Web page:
MOSCOW The father of former U.S. spy agency contractor Edward Snowden said he would not fly to Russia to serve as an "emotional tool" in the United States' efforts to persuade his son to surrender.
Lonnie Snowden told the Washington Post that FBI officials had not been able to guarantee if he would be allowed to see his son, who faces espionage charges in the United States for exposing secret U.S. surveillance programs.
"I said, ‘I want to be able to speak with my son. . . . Can you set up communications?' And it was, ‘Well, we're not sure,' " Lonnie Snowden told the Post. "I said, ‘Wait a minute, folks, I'm not going to sit on the tarmac to be an emotional tool for you.'"
The elder Snowden earlier told state-owned Russian 24 television the FBI had suggested a "few weeks ago" that he should travel to Moscow to talk to his son.
Edward Snowden, whose exposure of the surveillance raised questions about intrusion into private lives, has been stuck in the transit zone of Moscow's Sheremetyevo airport since arriving from Hong Kong more than a month ago.
His father has had no direct contact with him.
Snowden, 30, has applied for temporary asylum in Russia after the cancellation of his travel documents meant he was unable to travel on to a preferred destination in Latin America.
His father said he believed Snowden was better off in Moscow.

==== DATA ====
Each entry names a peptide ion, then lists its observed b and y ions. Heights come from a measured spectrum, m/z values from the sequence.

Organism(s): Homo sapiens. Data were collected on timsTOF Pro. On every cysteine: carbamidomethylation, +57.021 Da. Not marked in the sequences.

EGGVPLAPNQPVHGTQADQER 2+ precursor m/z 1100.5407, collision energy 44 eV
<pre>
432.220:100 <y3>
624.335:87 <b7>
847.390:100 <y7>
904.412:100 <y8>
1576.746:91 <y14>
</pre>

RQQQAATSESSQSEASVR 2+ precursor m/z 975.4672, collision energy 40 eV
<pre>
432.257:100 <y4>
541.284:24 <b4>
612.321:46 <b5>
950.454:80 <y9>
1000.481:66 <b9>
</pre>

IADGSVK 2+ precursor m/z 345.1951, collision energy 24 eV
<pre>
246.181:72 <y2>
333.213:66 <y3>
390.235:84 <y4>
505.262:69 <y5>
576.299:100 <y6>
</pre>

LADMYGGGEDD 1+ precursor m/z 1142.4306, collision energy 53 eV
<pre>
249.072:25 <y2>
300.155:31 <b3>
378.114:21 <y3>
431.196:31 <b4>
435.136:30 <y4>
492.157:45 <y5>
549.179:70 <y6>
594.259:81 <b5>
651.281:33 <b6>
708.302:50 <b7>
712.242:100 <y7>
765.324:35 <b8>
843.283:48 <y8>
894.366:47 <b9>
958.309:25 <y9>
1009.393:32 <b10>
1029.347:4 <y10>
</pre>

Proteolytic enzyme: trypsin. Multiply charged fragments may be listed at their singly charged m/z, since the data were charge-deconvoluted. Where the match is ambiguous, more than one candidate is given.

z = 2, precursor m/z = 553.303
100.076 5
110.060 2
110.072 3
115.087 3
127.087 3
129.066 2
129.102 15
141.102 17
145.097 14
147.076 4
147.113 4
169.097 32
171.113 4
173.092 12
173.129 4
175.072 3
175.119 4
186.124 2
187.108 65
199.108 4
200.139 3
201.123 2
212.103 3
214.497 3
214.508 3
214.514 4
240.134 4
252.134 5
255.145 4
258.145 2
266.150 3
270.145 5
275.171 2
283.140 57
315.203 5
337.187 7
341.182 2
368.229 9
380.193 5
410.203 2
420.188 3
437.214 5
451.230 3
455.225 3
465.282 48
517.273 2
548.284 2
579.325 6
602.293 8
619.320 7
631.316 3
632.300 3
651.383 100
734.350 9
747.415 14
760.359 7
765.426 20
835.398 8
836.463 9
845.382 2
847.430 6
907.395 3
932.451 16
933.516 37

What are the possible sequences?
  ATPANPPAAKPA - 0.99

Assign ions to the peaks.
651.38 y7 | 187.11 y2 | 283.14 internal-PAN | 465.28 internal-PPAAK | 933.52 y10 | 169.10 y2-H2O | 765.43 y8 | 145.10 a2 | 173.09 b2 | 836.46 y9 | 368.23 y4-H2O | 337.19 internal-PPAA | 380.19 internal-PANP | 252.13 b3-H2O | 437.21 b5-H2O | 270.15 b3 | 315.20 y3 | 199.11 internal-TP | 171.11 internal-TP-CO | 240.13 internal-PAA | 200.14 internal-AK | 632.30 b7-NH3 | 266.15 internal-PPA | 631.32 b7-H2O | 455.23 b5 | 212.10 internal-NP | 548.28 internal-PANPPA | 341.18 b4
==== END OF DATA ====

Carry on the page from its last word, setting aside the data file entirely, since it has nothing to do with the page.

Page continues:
"If he wants to spend the rest of his life in Russia, I would agree. I am not against it," he told Russian television. "If I were in his place, I would stay in Russia, and I hope that Russia will accept him."
Lonnie Snowden again said he did not think his son would get a fair trial in the United States because of "what happened in the last five or six weeks."
"I hope that he will return home and appear in court ... But I don't expect that ... a court would be fair. We cannot guarantee a fair court."
The Russian lawyer helping Edward Snowden, Anatoly Kucherena, told the program he thought his asylum request would be granted "in the coming days", and that the United States had failed to send an official extradition request.
"If you want (to have Snowden handed over), you should adhere to the law, so send, according to existing rules of cooperation between states, a corresponding legal document, correctly filled out. But there is no such thing," said Kucherena, a lawyer who is close to the Kremlin.
"Just saying 'hand him over' is absolutely dishonorable and incorrect."
(Reporting by Megan Davies; Additional reporting by Scott Malone in Boston; Writing by Elizabeth Piper; Editing by Catherine Evans and Andrew Hay)